MINI Brake Duct DIY

For the most part, stock MINI brakes and even the beefier JCW calipers do a decent job of dissipating heat at the track. I generally advise students to run a higher temperature fluid and to get some better brake pads like Hawk HP Plus or Carbotech XP-10 and they should be good for most 20-25 minute HPDE sessions. But for those days when you want to run longer or the ambient temperature is already approaching 100 degrees, you may need some additional cooling. That’s when this DIY will pay off.

The basic idea is pretty simple: The air in front of the bumper is a high pressure area. The area behind the wheel in the wheel well is a low pressure area. Create a path between the two and air will flow through and aid cooling. It won’t be as dramatic as dedicated ducting pointed directly at the hub, but it also isn’t as troublesome for the 99 percent of the time that your aren’t at the track. Expect to spend $10 to $75 and a couple of hours of your time. You’ll need a three inch hole saw, some zip-ties, and some tubing. You’ll loose the use of your foglights (if you have them) but you can put them back in the winter.

Duct opening

You might have luck just holding the tubing behind the bumper cover with compression, but I ended up fashioning a make-shift duct out of an old set of fog light covers (MINI part numbers 51711481435 and 51711481436) which are about $19 each. Just cut the center out and add a screen to keep out debris. Attach about a foot of tubing to the other end and pick where you want to cut the wheel liner.

Duct in wheel well

If you’re trying to stay really low tech, use dryer vent tubing and gutter guard, otherwise invest in a three foot section of silicon brake duct tubing and some wire mesh (I’ve tried both, silicon tubing is easier to work with.)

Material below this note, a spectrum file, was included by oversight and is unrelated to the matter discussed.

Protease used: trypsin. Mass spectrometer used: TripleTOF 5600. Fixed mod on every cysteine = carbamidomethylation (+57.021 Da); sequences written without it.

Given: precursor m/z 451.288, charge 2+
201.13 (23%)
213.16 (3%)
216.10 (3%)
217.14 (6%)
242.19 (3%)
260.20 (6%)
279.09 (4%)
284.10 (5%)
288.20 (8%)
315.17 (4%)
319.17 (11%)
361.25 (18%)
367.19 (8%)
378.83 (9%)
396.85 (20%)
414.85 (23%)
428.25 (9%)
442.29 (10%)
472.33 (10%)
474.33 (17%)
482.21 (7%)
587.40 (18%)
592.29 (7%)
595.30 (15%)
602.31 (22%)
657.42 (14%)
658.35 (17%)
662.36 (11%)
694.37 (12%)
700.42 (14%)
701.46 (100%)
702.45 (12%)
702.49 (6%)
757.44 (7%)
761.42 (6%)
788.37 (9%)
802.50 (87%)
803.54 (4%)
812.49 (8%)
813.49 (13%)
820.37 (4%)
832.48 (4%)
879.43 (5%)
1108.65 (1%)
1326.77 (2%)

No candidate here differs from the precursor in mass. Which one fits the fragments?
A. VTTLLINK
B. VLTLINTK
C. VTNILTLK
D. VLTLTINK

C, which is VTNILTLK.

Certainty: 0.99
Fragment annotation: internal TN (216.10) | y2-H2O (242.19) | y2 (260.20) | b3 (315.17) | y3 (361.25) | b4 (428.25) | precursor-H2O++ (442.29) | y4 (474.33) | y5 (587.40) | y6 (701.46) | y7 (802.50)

Duct tied off

Attach the tubing to the wheel liner with zip ties. Wire mesh comes in handy here too. when you’re all finished, you can hardly tell anything has changed. Good for a 50 degree drop in caliper temps at Summit Point in August.

Finished duct

Porsche 996 Front Brake Ducts & Radiator Cleaning

At high speed, the front end of the 996 seems a bit light. For cooling purposes, it’s a fairly efficient design: High pressure air enters the openings in the front of the bumper, passes through the AC condensors and radiators, before exiting toward the pavement ahead of the wheels. The design tends to cause the front to lift at high speed, as well as catch leaves, bugs, and debris between the condenser and radiator. We can’t do much about the leaf problem for now, (except remember to clean the radiators each year,) but we can do something about lift and improve brake cooling at the same time.

If you look into the front wheel wells of later 997 models, you will see that the air now passes through the radiator and into the wheel well where it helps cool the brakes. The 997 fender liners will not fit in the 996, but you can modify them to get the same effect. This is a fairly easy project that should take just a couple of hours to complete.

  • Safely place the car on jack-stands, remove the front wheels, and remove the fender liners. Be careful when removing the plastic pop-rivets as they may have become brittle.
  • Remove the front bumper cover and the shroud around the radiators.
    remove bumper cover
  • At this point it is a good idea to separate the condenser from the front of the radiator and blow out any debris.
    move condensor
  • You will need to remove the triangular frame so you can pull off the plastic shroud on the back side of the radiator fan on each side. Mark the area you need to cut before you pull it off.
    cut here
  • Use a dremel tool to cut away the material you don’t need.
  • Line the metal triangle up with the back side of the fender liner and draw a similar pattern.
    cut here too
  • Cut away the material on the fender liner as well. We put a metal screen on the back side, but that’s optional.
  • Installation is the reverse of removal. (We love writing that.)

Don’t worry if your cuts are not perfect. Once the wheel is mounted you cannot see your new vents. You’ll notice a little less floating of the front-end during high-speed straights and get a little better brake cooling as well. Win-win. Make a note to clean out your radiators again next year.

stock scoop